Security & Legal

Does this make old versions of Windows secure enough for daily use?

No. Legacy Update is intended to help you install security patches Microsoft previously released for your operating system, in addition to enabling access to functionality that has become inaccessible thanks modern internet security requirements. It’s not a replacement for a modern operating system, which includes fixes for recently discovered flaws that are currently of concern.

Current operating systems you should consider switching to for daily use would include Windows 11, Windows 10, or a current Linux distribution. Upgrading from Windows XP to Windows 7, or from Windows 7, 8, or 8.1 to Windows 10, brings you a decade of system-level security improvements, which would not be possible to apply on top of a legacy version of Windows.

Does this let me activate Windows XP with a non-genuine product key?

No, a product key you legitimately own is still required. Legacy Update doesn’t modify the Windows Product Activation or Windows Genuine Advantage features in any way. Rather, it updates Windows’s SSL security settings to enable connections to modern web servers to succeed. This corrects a connection issue with the Windows XP activation server, so you can activate Windows exactly as you would have done in 2014 or prior.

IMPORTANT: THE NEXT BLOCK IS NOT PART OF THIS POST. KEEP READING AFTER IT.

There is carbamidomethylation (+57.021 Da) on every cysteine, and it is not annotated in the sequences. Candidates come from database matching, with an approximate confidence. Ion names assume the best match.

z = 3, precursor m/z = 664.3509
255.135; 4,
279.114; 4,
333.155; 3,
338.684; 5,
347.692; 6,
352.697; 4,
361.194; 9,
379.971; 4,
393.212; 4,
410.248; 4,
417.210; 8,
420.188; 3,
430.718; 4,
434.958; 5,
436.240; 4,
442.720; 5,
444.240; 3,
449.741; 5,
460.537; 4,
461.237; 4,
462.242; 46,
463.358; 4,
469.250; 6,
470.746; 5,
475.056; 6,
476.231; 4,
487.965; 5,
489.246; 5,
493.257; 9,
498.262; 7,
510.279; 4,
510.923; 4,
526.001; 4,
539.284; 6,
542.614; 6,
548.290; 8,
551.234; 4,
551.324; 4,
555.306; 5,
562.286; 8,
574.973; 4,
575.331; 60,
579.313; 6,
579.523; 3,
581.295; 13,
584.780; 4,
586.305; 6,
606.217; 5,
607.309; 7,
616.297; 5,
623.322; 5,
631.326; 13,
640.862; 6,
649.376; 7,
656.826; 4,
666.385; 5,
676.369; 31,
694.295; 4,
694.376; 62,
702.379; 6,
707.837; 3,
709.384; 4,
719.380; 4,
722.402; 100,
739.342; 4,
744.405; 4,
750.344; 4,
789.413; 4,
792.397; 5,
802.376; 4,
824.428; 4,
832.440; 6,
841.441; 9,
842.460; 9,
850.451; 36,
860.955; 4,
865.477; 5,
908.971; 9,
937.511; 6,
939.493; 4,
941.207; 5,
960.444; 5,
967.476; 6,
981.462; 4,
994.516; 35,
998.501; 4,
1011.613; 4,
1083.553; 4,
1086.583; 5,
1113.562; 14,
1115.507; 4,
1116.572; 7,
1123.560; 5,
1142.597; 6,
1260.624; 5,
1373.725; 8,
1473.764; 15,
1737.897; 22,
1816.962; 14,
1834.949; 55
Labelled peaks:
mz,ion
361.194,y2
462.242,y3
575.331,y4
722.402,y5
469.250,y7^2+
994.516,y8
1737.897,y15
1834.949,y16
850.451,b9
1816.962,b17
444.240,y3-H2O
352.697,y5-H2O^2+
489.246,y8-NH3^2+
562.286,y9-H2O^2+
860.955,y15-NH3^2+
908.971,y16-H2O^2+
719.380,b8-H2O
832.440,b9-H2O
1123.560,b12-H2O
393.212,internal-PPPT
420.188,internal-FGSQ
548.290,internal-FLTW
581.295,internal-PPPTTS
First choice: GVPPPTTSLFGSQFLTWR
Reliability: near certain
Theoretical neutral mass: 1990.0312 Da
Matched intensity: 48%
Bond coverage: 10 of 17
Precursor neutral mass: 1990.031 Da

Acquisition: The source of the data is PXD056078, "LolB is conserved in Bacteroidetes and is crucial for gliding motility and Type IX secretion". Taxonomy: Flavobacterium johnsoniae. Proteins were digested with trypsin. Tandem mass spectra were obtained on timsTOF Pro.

My antivirus tells me LegacyUpdate.exe is infected! What are you trying to do to my PC?

Because Legacy Update is a more niche project, antivirus software and Microsoft SmartScreen will be more vigilant, and use more generic detections. The idea is to err on the side of caution, because the AV vendor doesn’t have enough information crowdsourced from its users to decide whether it’s safe or not.

Some reasons Legacy Update might wrongly flag as malware could be:

You can confirm you’ve downloaded a legitimate version of Legacy Update by checking the digital signature:

If your antivirus reports malware, please consider finding and filling out their false-positive report form. For instance, do a Google search for “Microsoft Defender false positive report”. Their engineers will investigate, and should be able to confirm that Legacy Update is safe to use.

You can refer to VirusTotal results for more detailed info on how AVs detect Legacy Update. If you have the time to set up a build environment, you can always build from source.

Can you add a feature to enable Extended Security Updates for Windows Vista, 7, 8, and 8.1?

While Windows XP (whose support ended in 2014) received extended updates through to 2019 by spoofing the computer as being Windows Embedded 2009 (a specialised variant of Windows XP SP3), this is a very simple registry edit that has no effect on the system beyond the list of updates offered by the Windows Update server. With Windows Vista/Server 2008 and later, an installation of Windows becomes enabled to receive Extended Security Updates (ESUs) by changing its product key to one indicating that an ESU license has been paid for. To me, bypassing this comes down to being a crack for the Windows licensing system, which is hard to justify the downsides of. The following would need to happen to change my mind:

What do you store when I use this?

Refer to the privacy policy. Please don’t hesitate to reach out to me if you have any concerns with it.